The North Wales Coast Line is the railway from Crewe on the West Coast Main Line and Chester to Holyhead on the Isle of Anglesey. Warrington’s connection is included here because the modern route includes the Manchester to Llandudno and Holyhead section via Chester.
The line contains several notable engineering structures, namely Conwy railway bridge across the River Conwy, and Britannia Bridge across the Menai Strait. It also includes the station with the longest name in the world. You know the one.
But what does all that mean?
The long Welsh railway station and village name is often shorted to Llanfair P.G. these days. The translation of the full-length word is:
“St Mary’s church near the pool of the white hazel near the fierce whirlpool and St Tysilio’s church by the red cave”.
However, the original name of the village is Llanfairpwllgwyngyll. It was lengthened by a nineteenth century publican who thought it might entice more of the many visitors to the attractions of Snowdonia to cross into Anglesey if he “enhanced” the name to a record length. Hence its current long-winded modification. For the original village name translation, stop after “white hazel”. My thanks to Mike who supplied the additional information.
The first section of line from Crewe to Chester was built by the Chester and Crewe Railway. The line was 21 miles (34 km) in length, the engineer was Robert Stephenson and the contractor for the work was Thomas Brassey. absorbed by the Grand Junction Railway shortly before opening in 1840.
The remainder was built between 1844 and 1850 by the Chester and Holyhead Railway Company as the route of the Irish Mail services to Dublin. It relied on the co-operation of other railways to reach London and in 1859 it was absorbed by the London and North Western Railway.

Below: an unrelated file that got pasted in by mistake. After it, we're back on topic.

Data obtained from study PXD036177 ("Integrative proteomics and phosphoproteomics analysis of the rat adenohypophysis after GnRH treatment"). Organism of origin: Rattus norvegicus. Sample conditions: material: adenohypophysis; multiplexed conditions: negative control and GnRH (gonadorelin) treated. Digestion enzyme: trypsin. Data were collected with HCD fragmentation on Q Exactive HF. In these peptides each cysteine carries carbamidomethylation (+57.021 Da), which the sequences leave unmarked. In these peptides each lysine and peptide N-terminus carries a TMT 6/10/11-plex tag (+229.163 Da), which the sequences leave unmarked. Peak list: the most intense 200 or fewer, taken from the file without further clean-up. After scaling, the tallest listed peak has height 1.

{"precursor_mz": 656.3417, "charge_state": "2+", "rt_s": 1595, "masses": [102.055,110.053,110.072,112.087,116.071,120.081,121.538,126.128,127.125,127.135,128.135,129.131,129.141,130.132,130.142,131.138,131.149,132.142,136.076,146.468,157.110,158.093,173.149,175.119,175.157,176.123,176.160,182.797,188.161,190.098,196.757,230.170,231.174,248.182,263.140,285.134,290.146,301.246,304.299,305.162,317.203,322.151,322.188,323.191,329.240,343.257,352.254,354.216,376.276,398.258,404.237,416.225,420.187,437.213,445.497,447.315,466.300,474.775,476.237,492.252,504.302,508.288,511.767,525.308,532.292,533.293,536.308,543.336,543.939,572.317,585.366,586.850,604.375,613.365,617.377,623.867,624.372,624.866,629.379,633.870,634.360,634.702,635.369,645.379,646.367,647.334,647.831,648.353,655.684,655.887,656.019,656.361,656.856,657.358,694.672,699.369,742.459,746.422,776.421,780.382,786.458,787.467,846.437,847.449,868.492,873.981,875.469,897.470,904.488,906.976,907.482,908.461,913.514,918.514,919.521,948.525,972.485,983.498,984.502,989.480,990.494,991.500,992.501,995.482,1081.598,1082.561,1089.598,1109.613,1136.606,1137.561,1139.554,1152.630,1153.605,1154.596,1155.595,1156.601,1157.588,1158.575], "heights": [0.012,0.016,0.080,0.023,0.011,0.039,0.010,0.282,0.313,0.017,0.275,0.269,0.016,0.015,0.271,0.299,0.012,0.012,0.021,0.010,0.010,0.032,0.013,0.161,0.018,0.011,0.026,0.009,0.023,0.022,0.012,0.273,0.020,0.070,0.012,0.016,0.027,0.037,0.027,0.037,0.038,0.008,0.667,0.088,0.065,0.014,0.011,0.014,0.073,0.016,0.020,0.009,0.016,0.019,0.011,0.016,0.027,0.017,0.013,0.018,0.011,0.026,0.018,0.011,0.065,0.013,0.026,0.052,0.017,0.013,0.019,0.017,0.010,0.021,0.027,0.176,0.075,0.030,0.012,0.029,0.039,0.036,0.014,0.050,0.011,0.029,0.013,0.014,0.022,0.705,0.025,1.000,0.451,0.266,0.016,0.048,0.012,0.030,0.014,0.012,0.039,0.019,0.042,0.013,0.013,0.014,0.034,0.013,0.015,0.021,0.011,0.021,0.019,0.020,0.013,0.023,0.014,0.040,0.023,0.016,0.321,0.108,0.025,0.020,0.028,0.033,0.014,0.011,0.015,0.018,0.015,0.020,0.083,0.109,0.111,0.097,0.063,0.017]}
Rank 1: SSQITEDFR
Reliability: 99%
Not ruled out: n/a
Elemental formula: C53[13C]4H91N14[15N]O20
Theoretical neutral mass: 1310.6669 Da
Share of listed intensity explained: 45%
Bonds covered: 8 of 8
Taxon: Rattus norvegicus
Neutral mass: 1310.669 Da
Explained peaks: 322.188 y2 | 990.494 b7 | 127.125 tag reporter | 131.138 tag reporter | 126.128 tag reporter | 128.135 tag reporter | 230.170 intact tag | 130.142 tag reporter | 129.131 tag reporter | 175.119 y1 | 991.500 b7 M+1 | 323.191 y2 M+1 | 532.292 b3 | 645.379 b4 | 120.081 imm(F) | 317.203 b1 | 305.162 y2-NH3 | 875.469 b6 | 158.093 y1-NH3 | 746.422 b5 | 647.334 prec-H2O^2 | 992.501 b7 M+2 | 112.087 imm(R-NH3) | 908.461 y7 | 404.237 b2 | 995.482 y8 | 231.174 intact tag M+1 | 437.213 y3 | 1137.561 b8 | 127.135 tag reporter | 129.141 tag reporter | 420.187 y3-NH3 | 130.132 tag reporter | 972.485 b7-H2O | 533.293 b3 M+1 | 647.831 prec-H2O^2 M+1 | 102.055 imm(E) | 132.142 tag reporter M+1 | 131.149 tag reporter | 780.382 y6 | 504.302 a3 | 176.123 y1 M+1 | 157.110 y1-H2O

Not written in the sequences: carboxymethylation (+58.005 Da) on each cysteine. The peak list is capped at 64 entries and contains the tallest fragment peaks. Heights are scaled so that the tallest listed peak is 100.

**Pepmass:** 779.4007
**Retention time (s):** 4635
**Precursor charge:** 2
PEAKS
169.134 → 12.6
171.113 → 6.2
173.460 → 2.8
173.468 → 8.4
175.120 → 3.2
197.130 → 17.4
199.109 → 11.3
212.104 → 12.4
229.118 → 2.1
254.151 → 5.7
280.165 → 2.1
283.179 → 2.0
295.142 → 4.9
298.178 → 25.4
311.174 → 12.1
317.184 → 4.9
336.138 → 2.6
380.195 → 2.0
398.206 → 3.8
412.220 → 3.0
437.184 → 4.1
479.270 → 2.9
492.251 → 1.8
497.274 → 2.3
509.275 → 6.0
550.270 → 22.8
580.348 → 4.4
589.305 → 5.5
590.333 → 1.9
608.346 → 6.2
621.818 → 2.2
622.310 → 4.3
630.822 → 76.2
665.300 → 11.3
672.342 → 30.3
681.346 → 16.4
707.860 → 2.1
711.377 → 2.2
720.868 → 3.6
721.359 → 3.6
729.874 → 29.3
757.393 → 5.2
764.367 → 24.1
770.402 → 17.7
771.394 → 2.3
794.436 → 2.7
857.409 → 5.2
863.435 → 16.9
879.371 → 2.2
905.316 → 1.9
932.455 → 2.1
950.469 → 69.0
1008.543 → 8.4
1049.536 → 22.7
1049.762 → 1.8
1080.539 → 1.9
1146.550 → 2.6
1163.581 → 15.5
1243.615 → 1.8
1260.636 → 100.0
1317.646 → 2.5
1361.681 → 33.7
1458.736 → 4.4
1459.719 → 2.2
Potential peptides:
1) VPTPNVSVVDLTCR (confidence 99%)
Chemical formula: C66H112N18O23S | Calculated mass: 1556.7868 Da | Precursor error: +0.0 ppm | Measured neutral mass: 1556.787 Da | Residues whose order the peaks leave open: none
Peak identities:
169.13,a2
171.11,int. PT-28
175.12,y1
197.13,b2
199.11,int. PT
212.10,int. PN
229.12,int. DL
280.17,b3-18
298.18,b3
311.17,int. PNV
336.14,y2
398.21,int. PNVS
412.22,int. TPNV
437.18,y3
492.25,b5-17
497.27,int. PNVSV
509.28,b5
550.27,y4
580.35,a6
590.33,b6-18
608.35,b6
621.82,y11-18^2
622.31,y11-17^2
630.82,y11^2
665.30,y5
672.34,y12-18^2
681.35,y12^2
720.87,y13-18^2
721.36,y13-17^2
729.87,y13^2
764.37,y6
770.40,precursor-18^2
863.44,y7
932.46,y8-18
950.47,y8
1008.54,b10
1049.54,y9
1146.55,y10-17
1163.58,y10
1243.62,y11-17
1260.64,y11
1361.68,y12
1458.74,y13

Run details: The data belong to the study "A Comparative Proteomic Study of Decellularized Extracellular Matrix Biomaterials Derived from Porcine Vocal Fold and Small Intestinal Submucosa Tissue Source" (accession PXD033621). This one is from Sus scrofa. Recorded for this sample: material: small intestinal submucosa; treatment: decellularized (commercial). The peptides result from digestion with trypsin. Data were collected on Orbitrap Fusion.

Between Chester and Saltney Junction, the line was, from the start, used by trains of the Shrewsbury and Chester Railway The engineer for the line was Henry Robertson, a partner in locomotive builders Beyer Peacock, while the contractor was Thomas Brassey in partnership with William Mackenzie and Robert Stephenson. It was later incorporated in the Great Western Railway.
Chester No 2 signal box on 2 Aug 1981. Photo © P. Spilsbury
Reader Story: In 2003 when on holiday in Porthmadog, I actually rode on the footplate of an engine on the Welsh Highland Railway. They had an ‘open day’ where for £5 (adults only) you could ride the length of the track and back – it was just brilliant. The heat, the smoke and smell. HEAVEN. I even got to pull the cord and toot the hooter. A DREAM COME TRUE. Anon.
So important was the line in the 19th and early 20th centuries to passenger, mail and freight traffic between Britain and Ireland that the world’s first experimental and operational water troughs were installed at Mochdre between Colwyn Bay and Llandudno Junction. Their purpose was to enable steam engines (especially on the Irish Mail) to collect water without stopping. Later, considerable stretches of line between Chester and Colwyn Bay were quadrupled to increase line capacity but these sections have now been reduced to two tracks.
Principal through passenger services are London Euston to Holyhead, Bangor, Chester and Wrexham General operated by Avanti West Coast and Crewe to Holyhead, Cardiff to Holyhead and Manchester to Llandudno currently operated by Transport for Wales Rail. The line still provides the UK railway part of the through passenger service to Dublin using fast car ferries from Holyhead to Dublin Ferryport.
BR 73157 at Moore Troughs. The troughs enabled water to be picked up by a scoop as the train travelled along the track to save time at stations. Who can forget The Royal Train episode of Dad’s Army?
Photo © P. Spilsbury.
Chester Motive Power Depot (MPD). Photo © P. Spilsbury.
25076 and 08665 at Chester Station on 10 Sep 1984. Photo © P. Spilsbury.
Big Foot outside Flint Station. Photo © GI Gandy, mywarrington.
Conwy Railway Bridge
The Conwy Railway Bridge carries the North Wales coast railway line across the River Conwy between Llandudno Junction and the town of Conwy. The wrought iron tubular bridge, which is now Grade I listed, was built in the 19th century. It is the last surviving example of this type of design by Stephenson after the original Britannia Bridge across the Menai Strait was destroyed in a fire in 1970 and replaced by a two-tier truss arch bridge design.